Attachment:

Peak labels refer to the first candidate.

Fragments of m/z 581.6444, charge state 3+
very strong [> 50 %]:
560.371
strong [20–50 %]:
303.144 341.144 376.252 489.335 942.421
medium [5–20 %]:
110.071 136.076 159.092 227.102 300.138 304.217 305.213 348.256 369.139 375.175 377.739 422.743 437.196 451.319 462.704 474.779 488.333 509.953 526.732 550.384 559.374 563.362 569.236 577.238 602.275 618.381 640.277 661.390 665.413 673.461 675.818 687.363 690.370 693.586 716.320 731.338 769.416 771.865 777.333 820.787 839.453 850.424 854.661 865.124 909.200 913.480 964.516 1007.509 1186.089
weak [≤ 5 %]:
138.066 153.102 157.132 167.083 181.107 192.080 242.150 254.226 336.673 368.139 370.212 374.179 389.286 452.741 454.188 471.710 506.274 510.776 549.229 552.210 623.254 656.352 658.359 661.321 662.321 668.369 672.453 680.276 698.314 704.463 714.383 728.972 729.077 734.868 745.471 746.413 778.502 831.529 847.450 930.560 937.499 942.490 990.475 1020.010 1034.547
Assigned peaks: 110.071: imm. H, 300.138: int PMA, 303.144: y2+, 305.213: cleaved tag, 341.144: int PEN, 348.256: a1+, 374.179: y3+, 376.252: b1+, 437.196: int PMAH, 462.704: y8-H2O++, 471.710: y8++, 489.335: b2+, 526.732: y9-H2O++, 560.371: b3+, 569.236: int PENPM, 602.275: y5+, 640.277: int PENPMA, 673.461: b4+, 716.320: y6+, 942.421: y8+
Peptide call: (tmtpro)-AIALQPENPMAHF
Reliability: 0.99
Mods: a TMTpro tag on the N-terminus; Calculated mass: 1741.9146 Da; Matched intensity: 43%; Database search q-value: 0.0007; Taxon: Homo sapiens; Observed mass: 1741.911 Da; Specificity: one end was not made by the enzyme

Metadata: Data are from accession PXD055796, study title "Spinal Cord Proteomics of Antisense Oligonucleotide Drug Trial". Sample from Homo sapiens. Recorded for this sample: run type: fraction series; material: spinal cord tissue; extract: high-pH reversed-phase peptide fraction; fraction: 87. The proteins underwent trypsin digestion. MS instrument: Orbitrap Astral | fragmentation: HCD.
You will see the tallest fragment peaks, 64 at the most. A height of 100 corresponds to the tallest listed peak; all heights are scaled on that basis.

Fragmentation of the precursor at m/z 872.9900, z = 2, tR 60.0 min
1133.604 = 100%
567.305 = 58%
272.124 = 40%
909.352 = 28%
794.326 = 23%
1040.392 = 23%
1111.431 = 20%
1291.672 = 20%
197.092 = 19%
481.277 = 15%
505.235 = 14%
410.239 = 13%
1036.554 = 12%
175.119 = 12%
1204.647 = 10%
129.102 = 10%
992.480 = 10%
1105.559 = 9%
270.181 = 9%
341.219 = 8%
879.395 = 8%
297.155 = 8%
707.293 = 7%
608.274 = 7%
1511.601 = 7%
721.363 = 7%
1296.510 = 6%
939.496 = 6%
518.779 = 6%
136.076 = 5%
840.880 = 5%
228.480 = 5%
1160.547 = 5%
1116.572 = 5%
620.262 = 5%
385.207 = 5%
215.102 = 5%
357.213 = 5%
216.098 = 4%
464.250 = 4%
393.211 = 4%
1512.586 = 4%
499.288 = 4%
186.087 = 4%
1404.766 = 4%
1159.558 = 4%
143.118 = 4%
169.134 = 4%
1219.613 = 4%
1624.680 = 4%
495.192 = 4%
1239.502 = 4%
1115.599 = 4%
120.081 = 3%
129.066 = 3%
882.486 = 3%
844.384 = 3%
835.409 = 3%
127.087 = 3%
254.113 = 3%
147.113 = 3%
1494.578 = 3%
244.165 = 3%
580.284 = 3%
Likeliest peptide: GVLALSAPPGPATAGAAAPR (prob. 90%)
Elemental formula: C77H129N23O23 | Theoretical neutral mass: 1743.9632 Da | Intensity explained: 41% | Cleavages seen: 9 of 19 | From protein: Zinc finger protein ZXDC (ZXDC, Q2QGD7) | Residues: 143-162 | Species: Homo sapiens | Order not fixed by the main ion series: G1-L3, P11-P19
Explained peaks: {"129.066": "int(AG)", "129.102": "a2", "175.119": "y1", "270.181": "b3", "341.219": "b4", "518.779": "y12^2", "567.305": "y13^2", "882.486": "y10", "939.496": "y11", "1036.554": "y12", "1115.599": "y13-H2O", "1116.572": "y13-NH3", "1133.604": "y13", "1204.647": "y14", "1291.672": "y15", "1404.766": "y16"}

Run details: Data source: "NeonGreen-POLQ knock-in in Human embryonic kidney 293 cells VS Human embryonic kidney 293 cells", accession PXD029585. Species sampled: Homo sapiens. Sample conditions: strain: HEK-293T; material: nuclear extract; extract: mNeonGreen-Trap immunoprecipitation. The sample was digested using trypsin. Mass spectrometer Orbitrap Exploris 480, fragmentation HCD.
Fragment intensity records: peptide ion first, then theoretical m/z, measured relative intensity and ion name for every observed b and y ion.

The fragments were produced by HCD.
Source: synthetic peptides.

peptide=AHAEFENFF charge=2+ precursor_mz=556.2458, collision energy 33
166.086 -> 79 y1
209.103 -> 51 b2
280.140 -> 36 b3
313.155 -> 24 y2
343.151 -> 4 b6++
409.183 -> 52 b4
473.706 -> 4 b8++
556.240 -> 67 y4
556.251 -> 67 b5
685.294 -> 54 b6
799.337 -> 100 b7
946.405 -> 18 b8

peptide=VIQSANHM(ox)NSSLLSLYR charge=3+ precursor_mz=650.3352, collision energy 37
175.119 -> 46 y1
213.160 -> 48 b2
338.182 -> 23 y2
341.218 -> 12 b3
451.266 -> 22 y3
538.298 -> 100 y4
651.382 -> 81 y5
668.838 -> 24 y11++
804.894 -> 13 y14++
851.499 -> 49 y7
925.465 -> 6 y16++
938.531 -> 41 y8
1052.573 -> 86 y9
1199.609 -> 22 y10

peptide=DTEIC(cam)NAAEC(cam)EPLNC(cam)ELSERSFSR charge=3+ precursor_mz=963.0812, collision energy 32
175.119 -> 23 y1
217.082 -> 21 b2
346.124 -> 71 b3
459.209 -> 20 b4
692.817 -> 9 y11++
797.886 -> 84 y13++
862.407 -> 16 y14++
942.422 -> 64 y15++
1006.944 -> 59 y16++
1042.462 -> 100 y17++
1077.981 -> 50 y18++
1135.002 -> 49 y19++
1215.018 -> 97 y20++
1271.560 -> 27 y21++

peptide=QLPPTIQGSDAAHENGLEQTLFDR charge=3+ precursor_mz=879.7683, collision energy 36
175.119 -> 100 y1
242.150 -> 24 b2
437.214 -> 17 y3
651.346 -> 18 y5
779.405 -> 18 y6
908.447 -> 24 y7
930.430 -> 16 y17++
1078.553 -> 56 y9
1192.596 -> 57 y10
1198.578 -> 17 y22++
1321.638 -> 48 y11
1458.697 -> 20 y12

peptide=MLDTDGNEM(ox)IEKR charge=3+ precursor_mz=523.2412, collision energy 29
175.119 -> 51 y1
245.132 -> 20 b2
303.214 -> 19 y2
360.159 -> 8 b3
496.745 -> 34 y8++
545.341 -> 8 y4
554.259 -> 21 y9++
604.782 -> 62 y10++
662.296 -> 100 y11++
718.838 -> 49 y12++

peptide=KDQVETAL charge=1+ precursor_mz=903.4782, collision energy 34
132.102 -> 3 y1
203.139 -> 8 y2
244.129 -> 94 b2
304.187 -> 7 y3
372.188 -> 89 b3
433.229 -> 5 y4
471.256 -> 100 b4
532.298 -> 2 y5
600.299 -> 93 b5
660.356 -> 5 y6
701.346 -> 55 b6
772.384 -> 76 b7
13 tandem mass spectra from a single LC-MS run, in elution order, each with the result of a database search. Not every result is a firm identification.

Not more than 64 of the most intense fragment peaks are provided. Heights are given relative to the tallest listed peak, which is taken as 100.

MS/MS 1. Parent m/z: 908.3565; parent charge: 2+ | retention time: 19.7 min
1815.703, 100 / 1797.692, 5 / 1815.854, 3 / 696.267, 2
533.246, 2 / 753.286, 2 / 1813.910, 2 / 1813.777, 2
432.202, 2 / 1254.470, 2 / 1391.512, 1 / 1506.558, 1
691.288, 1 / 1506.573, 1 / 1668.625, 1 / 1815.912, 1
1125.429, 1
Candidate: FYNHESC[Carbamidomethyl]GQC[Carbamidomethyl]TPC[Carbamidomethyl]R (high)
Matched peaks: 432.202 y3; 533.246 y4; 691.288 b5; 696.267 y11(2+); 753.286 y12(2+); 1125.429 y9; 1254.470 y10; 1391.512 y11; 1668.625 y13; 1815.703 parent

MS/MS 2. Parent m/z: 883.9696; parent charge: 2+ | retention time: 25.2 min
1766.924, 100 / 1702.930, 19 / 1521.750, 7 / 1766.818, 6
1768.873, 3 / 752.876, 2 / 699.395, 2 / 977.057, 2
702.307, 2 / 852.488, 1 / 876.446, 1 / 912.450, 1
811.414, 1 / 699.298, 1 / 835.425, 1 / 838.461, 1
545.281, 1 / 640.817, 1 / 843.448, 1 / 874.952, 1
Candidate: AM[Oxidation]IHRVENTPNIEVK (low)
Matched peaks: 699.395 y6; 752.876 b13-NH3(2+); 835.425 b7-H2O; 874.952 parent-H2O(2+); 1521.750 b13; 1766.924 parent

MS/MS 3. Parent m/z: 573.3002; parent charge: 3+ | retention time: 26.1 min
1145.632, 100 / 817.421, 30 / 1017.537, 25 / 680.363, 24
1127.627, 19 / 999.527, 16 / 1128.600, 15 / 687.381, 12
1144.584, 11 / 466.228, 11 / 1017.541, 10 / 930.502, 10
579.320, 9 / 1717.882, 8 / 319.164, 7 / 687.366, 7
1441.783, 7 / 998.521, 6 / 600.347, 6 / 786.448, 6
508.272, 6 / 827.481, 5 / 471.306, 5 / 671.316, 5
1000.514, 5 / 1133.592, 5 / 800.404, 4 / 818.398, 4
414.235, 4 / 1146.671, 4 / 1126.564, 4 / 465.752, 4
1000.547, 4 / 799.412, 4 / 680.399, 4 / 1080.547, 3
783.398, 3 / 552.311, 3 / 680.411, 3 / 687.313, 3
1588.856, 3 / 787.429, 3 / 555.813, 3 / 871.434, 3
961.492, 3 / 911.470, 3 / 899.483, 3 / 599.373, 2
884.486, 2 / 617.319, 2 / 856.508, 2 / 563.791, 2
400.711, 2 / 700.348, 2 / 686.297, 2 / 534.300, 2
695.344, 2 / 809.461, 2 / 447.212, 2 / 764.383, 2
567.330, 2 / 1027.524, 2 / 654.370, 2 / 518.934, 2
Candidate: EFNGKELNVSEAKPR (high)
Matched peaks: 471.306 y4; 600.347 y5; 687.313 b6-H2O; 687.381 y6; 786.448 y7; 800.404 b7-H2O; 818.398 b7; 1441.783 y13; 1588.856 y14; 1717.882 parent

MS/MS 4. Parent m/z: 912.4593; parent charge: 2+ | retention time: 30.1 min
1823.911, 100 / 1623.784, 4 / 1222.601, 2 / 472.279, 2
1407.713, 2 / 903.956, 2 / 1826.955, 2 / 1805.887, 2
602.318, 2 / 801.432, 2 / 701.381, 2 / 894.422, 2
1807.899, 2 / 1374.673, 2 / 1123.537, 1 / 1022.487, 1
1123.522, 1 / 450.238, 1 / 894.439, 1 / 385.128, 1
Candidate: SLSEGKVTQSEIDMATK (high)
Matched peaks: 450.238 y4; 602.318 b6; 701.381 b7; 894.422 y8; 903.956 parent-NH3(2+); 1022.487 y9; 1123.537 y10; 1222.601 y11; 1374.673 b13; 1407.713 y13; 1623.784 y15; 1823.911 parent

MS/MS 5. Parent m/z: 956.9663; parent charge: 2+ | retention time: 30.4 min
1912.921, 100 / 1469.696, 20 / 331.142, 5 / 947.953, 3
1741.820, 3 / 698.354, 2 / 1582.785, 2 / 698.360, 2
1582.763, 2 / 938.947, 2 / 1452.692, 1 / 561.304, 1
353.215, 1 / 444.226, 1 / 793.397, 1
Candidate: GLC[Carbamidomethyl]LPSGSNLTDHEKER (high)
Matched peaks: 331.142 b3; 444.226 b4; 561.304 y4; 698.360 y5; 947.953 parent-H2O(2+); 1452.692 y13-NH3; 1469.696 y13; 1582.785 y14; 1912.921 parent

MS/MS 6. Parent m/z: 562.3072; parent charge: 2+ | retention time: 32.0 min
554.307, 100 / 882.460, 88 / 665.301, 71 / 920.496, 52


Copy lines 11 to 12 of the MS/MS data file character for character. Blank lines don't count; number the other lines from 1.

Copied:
Assigned peaks: 110.071: imm. H, 300.138: int PMA, 303.144: y2+, 305.213: cleaved tag, 341.144: int PEN, 348.256: a1+, 374.179: y3+, 376.252: b1+, 437.196: int PMAH, 462.704: y8-H2O++, 471.710: y8++, 489.335: b2+, 526.732: y9-H2O++, 560.371: b3+, 569.236: int PENPM, 602.275: y5+, 640.277: int PENPMA, 673.461: b4+, 716.320: y6+, 942.421: y8+
Peptide call: (tmtpro)-AIALQPENPMAHF